Hurst, J.L. & Beynon, R.J. (2004) Scent Wars: The chemobiology of competitive signaling in mice. BioEssays 26, 1288-1298 [PUBMED] [PDF]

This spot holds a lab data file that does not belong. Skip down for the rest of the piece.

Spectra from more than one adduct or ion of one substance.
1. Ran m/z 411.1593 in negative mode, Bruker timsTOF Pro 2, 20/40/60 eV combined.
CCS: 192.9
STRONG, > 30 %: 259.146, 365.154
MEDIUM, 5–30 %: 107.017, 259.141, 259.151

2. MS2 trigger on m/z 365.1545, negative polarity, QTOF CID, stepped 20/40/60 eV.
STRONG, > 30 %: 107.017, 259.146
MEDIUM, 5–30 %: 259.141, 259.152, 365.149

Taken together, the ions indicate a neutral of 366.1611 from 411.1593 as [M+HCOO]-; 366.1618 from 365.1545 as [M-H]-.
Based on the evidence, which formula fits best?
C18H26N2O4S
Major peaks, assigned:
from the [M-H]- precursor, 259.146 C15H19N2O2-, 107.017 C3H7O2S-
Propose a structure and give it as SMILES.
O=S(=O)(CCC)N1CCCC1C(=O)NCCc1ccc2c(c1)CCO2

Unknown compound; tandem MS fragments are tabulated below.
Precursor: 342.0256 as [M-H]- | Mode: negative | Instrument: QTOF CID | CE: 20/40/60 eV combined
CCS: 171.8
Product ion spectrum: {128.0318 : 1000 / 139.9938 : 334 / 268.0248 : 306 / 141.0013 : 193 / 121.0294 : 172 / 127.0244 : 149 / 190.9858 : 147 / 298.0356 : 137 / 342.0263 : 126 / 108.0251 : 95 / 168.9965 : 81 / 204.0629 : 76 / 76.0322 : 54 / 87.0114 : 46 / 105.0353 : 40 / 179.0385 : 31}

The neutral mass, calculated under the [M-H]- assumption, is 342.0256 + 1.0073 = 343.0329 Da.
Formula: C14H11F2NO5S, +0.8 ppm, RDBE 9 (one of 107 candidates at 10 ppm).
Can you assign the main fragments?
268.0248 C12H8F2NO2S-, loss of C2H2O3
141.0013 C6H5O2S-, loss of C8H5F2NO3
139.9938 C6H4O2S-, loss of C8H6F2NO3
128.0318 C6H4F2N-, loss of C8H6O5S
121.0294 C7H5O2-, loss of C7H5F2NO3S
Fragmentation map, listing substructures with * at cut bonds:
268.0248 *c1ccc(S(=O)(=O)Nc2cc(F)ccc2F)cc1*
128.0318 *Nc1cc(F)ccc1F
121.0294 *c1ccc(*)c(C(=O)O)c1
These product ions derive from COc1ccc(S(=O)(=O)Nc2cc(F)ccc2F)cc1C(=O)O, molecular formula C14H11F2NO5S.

Many mammals use scent marks to advertise territory ownership, but only recently have we started to understand the complexity of these scent signals and the types of information they convey. Whilst attention has generally focused on volatile odorants as the main information molecules in scents, studies of the house mouse have now defined a role for a family of proteins termed major urinary proteins (MUPs) which are, of course, involatile. MUPs bind male signalling volatiles and control their release from scent marks. These proteins are also highly polymorphic and the pattern of polymorphic variants provides a stable ownership signal that communicates genome-derived information on the individual identity of the scent owner. Here we review the interaction between the chemical basis of mouse scents and the dynamics of their competitive scent marking behaviour, demonstrating how it is possible to provide reliable signals of the competitive ability and identity of individual males.